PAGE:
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Conflict resolution strategies for the workplace: 4 key approaches


These 4 crucial conflict resolution strategies include not only dealing with conflict when it happens, but how to prevent it occurring in the first place.

Conflict in the workplace is more common than people may think, no matter where they work. There are people from different types of backgrounds, ages, and various kinds of viewpoints. Therefore, conflict is bound to happen when people from diverse backgrounds get together for forty hours a week.

But, when you are the leader of a team, you may find it challenging to develop conflict resolution strategies in the workplace. Especially when you do not want to blame one person, lose a team member, or make your team feel like you are choosing sides.

The 4 crucial conflict resolution strategies

Luckily there are a few strategies to help smooth out conflicts that happen in the office. This way, you and your team can get that project done without any hostilities. You would be surprised at how a conflict resolution workshop can help you and your employees.

  1. Identify the source of the conflict

The first of the conflict resolution strategies is identifying the source of the conflict. To determine the source of the conflict, you must bring the involved parties together to agree on where the conflict started. You can do this by bringing the parties into a private room and letting each person describe the conflict they are having with the other.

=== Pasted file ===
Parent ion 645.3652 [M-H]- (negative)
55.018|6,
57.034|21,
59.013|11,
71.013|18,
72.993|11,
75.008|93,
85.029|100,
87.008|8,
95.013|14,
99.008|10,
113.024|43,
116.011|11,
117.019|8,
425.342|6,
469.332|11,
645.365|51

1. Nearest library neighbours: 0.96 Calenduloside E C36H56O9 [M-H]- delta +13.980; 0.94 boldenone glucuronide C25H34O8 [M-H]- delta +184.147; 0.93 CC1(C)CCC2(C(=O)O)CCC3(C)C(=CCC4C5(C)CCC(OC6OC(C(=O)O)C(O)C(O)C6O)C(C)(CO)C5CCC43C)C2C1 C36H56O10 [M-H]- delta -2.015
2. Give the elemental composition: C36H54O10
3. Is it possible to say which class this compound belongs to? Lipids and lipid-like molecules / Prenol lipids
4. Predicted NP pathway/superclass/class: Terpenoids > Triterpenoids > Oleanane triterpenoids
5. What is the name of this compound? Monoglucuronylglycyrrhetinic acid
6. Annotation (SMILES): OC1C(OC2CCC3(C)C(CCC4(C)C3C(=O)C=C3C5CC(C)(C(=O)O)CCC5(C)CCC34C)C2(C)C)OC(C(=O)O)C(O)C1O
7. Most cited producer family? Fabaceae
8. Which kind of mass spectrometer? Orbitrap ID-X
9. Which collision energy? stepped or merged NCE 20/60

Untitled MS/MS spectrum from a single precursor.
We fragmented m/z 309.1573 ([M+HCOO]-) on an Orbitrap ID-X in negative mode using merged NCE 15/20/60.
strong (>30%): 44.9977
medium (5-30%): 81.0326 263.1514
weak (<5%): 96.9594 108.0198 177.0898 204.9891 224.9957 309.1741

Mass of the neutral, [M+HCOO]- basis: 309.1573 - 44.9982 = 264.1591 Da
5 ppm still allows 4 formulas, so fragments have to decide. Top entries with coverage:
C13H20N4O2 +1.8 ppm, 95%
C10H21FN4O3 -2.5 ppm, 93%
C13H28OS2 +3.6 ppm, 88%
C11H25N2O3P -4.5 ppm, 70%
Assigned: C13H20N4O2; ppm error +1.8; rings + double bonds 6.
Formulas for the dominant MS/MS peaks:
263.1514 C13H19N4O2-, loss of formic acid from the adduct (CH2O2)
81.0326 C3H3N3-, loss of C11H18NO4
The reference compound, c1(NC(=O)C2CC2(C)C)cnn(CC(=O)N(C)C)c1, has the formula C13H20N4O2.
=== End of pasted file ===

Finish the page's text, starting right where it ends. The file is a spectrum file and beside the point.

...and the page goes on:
For example, if an employee turns in a project late, but upon discussing it with the team, it is because another employee was distracting them by constantly talking to them, then you have found the source of the conflict. The purpose is not to get someone in trouble but to identify the source so the conflict can be solved.

  1. Practice active listening for conflict resolution

We have all had those bosses to whom we explain a problem, and they cannot seem to get your point. The reason for this is that they are not actively listening. Active listening involves describing back to the person expressing their conflict, what they said and not what you thought they said. Practicing active listening can help avoid assumptions and enable you to solve the conflict because you know the exact problem. And when your employee is explaining their conflict to you, make sure to let them talk out the problem to get their point across.

  1. Brainstorm a conflict resolution

Most bosses will listen to each party and develop a conflict resolution on their own, but a real leader will include their employees in the process. Now, extreme situations where both parties cannot meet on a common ground may require you to make an ultimate decision. But if both parties can agree on at least trying to work out the conflict, it is best to bring both parties into a private area of the workplace and brainstorm how they can meet in the middle to get their tasks done together. A resolution is critical if the employees work closely together to perform their duties.

  1. Preventative conflict resolution strategies

A great way to close out your conflict resolution strategy is to discuss preventative measures that can be implemented so the conflict does not happen again. For example, suppose the employee is constantly talking to another employee. In that case, you can brainstorm a preventive measure that when assignments are due, there should be minimal talking, and once the task is done, the employees can talk to each other. It is wise to put boundaries in place with preventive strategies, but you also do not want to upset morale, so it can be a fine line.